While some submarines were delayed (e.g., four Borei-class SSBN were commissioned by 2020 instead of eight originally), there have been significant improvements in commissioning submarines. The first Borei-class SSBN took 16 years to be commissioned, while the third of its class took eight years and eight improved Kilo-class submarines were delivered in the last six years. Some of those delays can be attributed to the economic downturn and the Ukrainian shipyard’s loss following the 2014 annexation of Crimea. Additionally, those submarines have been deemed a significant export success with multiple foreign operators, reflecting the Russian defense industry’s achievement as the second largest world arm exporter (and accounting for 21 percent of global weapons exports during the 2015-2019 period).

While the overall amount of hardware in Russian military has decreased since 1991, there has been a strong emphasis on modernizing the new units and developing new capabilities aligned with Russia’s military requirements.

A Shift Toward High-Tech Weaponry

Several policy documents and the SAP have indicated an ambition to resurrect Russian military capabilities and maintain a leading world military. In particular, the maritime doctrine issued in 2015 and the 2017 state naval policy serve as critical enablers for the modernization of submarine capabilities. While the 2015 maritime doctrine emphasized two geographical areas (the Arctic and the Atlantic), the 2017 state naval policy stressed the importance of a permanent naval presence in both the Black Sea and the Mediterranean Sea as key priorities for the future Russian navy. This represents an evolution from the Soviet-era doctrine of global military dominance to a military capable of projecting its power globally. Nevertheless, those documents affirm ambitious qualitative plans for the navy’s development — in which submarines play the most critical role — as well as for the development of long-range high-precision conventional weapons that will significantly enhance Russian military capabilities.

In absolute terms, contemporary Russian military hardware is more modern and technologically more advanced than it was during the 1990s and 2000s as a direct result of the “New Look” modernization program launched in 2008. This ambition has translated into the development of new cutting-edge underwater capabilities, which can be seen on par with some Western powers. The Yasen-M SSGN class represents a significant step forward in acoustic signature and sub-systems and weapon integration. According to the U.S. Navy, the “Severodvinsk (Yasen-class) is the most capable Russian attack submarine ever built and leverages many of the technologies the Soviet Union invested in during the 1970s and 1980s.

From a ballistic missile submarine standpoint, the last Borei-class SSBN stands out for its upgraded stealth capabilities, better underwater maneuverability, and the use of the Buvala Submarine Launched Ballistic Missile (SLBM), which is a significant technological evolution from its predecessor, the Typhoon class. Ten units of the Borei SSBN are supposed to be commissioned by 2027, representing a substantial capability and enabling Russia to have a more modern SSBN class compared to the U.S. Navy’s 14 aging Ohio-class SSBNs. In addition to developing ultra-modern submarines, Russia has focused its efforts on new niche capabilities, as I will discuss below.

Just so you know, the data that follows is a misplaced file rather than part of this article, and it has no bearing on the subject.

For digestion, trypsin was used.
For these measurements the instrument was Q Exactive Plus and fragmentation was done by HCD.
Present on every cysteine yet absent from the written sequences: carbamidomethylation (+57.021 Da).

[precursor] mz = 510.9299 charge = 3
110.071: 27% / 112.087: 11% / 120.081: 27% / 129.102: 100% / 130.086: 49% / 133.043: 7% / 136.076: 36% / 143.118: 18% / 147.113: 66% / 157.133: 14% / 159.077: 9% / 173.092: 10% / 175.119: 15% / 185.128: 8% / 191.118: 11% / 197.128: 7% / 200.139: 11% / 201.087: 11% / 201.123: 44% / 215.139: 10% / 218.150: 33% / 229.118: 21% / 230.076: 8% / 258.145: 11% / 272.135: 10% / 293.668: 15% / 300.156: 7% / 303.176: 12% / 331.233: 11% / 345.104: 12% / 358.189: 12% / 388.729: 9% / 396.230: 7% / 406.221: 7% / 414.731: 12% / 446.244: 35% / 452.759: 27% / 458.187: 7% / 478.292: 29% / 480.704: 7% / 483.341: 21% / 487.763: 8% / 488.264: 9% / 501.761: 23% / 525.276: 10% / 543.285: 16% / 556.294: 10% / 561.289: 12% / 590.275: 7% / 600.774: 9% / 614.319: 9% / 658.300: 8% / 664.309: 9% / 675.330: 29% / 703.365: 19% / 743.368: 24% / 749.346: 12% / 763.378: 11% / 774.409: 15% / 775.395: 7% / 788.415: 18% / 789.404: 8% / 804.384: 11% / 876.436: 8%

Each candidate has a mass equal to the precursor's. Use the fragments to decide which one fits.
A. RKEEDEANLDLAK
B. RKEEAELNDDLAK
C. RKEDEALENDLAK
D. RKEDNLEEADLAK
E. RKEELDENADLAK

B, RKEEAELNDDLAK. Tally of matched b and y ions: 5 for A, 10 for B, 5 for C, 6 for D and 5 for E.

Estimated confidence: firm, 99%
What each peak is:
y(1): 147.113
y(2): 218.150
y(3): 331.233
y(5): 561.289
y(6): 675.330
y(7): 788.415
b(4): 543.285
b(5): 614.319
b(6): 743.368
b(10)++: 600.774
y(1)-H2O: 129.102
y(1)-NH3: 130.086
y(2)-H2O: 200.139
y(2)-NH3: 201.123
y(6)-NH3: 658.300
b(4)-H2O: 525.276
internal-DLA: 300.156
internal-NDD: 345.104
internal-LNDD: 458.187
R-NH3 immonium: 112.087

Future R&D activities and developments in the submarine field are illustrative of Russia’s ambition to stay on par with Western technologies and, in some cases, be more advanced. In addition to commissioning the largest nuclear submarine in the world by the end of 2020 (the Belgorod strategic submarine), the Russian navy is expected to launch the new Khabarovsk-class strategic submarine this year. The two new submarines’ common denominator will be the Poseidon, a nuclear-armed, autonomous drone that could represent a technological leap in nuclear reactor technology and underwater warfare. Russia is also at work on a fifth-generation SSN, which could feature more stealth characteristics and a more comprehensive range of weapon capabilities than the current submarines in service.

The most significant development is the adoption by submarines of the Kalibr long-range strike missile representing a “game-changer of the navy’s contribution to the overall national strategy,” according to the International Institute of Strategic Studies. Indeed, the improved Kilo-class diesel-electric attack submarines proved that the Russian navy has acquired this new capability by firing four Kalibr missiles from the eastern Mediterranean Sea to strike ground Syria targets in 2015. The strategy, dubbed as “Kalibrization,” entails mounting the cruise missile aboard the navy’s surface combatants and, more importantly, on its submarines. Also, the Tsirkon hypersonic missile currently being tested would be a formidable addition to Russia’s offensive capabilities.

It is important to note that despite these positive developments and achievements, Russia lacks the ability to project force globally and remains well behind the United States in anti-submarine warfare, surface ships, transport aircraft, and automated control systems. Nevertheless, while some challenges remain, Russia has shown it can still present a threat to NATO forces.

Based in Asia for more than 10 years, Arnaud Sobrero is an independent writer focused on defense technology and East Asian affairs.